Even things made in Britain rely on Chinese supply chains. Photo: Neil Newman
by Neil Newman
by Neil Newman

Post-coronavirus, expect manufacturing to make a mass exodus from China

  • Firms across the world are rethinking their supply chains as they discover that links to the world’s factory are more fragile than they bargained for
  • Drugs are a particularly sensitive area: no nation wants to depend on supplies from a potential adversary that can use delivery as a strategic weapon
Three months ago, I made a quick family trip to the United Kingdom and, arriving in Sussex, some odd experiences were waiting for me. First, the surface sanitisers I’d ordered from Amazon were a no-show and the British company making them sent me a message instead: “Plastic bottles shortage due to the [ coronavirus] issues in China.”

Second, the mobility scooter I planned to buy with my dad was out of stock at the wholesaler. Although many models are made in the European Union and the UK, all the electric motors and clutches are imported from China and had run out.

Third, on a visit to a small 4G intercom firm eyeing Hong Kong and Asia as new markets, I was greeted by a CEO tearing out what was left of his hair trying to source a critical, but common, component to keep the assembly line going. The firm’s supply had run out – as had the local supermarket’s stock of paracetamol to deal with his headache.

An out-of-stock pharmacy in Rustington, Sussex, England. Photo: Neil Newman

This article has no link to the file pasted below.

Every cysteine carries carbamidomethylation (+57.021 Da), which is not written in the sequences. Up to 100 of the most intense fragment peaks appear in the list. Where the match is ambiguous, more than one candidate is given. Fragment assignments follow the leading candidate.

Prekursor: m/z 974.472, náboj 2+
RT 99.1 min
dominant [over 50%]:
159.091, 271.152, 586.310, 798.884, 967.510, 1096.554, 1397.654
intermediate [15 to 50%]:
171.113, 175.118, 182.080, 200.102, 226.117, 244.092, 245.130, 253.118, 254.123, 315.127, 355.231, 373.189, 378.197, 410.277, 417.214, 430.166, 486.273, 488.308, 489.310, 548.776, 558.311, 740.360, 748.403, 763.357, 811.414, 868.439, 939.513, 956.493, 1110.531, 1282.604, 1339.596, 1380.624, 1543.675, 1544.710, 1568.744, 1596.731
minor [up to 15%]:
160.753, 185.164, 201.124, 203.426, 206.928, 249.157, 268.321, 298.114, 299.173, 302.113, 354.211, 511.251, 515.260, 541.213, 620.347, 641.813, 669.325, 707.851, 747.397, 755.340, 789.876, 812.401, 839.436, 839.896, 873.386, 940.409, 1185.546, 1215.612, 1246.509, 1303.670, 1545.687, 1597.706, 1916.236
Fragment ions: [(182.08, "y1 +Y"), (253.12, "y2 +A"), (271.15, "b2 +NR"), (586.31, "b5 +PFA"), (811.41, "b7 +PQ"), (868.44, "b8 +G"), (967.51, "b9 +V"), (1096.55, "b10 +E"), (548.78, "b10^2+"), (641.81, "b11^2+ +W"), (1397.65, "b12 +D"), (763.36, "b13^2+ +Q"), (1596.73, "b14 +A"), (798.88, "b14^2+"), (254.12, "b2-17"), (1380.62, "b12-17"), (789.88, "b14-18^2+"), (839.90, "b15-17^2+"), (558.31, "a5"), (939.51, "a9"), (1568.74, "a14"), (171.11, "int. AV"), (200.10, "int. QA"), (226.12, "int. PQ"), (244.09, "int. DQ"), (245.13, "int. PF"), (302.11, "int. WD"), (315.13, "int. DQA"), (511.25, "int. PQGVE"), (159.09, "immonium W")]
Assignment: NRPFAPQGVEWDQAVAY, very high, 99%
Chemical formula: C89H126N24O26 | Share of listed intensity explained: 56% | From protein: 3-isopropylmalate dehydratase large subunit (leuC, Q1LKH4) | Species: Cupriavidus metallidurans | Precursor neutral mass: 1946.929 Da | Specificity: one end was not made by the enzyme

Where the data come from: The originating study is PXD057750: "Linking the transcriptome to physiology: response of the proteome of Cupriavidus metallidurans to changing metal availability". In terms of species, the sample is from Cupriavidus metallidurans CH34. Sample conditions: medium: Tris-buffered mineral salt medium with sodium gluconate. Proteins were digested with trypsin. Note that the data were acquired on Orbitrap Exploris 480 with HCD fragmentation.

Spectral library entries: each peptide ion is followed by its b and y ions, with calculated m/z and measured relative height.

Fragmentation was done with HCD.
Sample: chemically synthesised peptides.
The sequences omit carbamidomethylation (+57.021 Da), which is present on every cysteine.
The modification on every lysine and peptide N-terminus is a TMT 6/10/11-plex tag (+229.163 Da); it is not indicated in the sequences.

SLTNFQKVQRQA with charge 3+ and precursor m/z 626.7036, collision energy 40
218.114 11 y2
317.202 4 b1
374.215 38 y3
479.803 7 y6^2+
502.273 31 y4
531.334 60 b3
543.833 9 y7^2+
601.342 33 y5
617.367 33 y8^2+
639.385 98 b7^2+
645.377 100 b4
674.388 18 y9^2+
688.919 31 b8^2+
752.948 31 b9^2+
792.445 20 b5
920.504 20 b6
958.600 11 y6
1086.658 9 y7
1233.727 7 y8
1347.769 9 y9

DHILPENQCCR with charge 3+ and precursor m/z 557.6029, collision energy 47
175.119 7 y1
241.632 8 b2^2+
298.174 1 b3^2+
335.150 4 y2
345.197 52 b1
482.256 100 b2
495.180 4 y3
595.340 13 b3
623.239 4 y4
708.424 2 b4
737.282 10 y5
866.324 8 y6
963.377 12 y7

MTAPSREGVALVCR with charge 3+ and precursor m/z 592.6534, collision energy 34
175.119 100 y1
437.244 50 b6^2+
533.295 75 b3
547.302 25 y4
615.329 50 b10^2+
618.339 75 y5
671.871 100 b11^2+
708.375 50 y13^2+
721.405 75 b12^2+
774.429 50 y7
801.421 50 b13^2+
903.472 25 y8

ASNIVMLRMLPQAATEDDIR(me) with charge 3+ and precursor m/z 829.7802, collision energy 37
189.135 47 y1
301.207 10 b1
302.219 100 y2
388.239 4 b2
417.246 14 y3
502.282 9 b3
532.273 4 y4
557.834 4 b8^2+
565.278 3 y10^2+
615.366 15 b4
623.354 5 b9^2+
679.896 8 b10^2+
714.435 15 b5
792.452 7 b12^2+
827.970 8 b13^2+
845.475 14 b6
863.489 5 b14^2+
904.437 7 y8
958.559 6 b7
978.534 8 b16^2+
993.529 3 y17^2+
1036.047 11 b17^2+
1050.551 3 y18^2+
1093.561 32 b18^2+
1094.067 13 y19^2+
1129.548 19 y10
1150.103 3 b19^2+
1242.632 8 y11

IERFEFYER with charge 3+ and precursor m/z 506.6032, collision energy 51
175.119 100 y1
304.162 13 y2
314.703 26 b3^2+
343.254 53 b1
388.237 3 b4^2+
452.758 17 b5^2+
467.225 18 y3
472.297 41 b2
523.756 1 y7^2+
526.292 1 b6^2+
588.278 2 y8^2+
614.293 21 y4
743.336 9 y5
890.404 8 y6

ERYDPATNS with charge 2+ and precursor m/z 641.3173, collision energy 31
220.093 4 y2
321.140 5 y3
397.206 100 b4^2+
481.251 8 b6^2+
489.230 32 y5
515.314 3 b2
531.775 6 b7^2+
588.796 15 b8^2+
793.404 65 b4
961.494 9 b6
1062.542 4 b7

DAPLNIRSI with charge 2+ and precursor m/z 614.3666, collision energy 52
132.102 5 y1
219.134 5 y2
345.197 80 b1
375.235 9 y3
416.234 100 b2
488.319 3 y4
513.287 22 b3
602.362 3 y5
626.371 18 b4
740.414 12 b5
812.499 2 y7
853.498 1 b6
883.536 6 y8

Three diverse British businesses in distress was not a coincidence. And it soon became apparent that the problem was far more widespread, highlighting critical weaknesses in modern manufacturing: the fragility of supply chains and the reliance on logistics to bring in components and deliver finished products. It was clear that it did not matter which part was missing from the parts shipment, whether hi-tech electronics, common electric motors or a humble HDPE spray bottle; a broad systemic failure was taking place.


Small firms are the lifeblood of the UK economy. And across sectors, from electronics and consumer goods to automotive parts, medical equipment and pharmaceuticals, they rely on supply chains that lead back to the major overseas manufacturer: China. This is, of course, a global phenomenon, and not limited to just small companies in the UK. Large international firms, particularlydrug manufacturers in Japan and the United States, have suffered as foreign sources of key ingredients have gone offline, with no domestic suppliers to turn to.

Coronavirus crash: for value investors, Covid-19 can be a crisis and an opportunity

This concern has been highlighted by the United States Food and Drug Administration, which estimates that 72 per cent of active drug ingredients used in the making of finished drugs in the US come from foreign sources. Drugs and medical equipment are particularly sensitive topics, given the current pandemic, as no nation wants to be dependent on supplies from a potential adversary that can hijack and divert shipments, or use selective delivery as a strategic weapon. Exports of pharmaceuticals will always be at risk when domestic demand is a priority.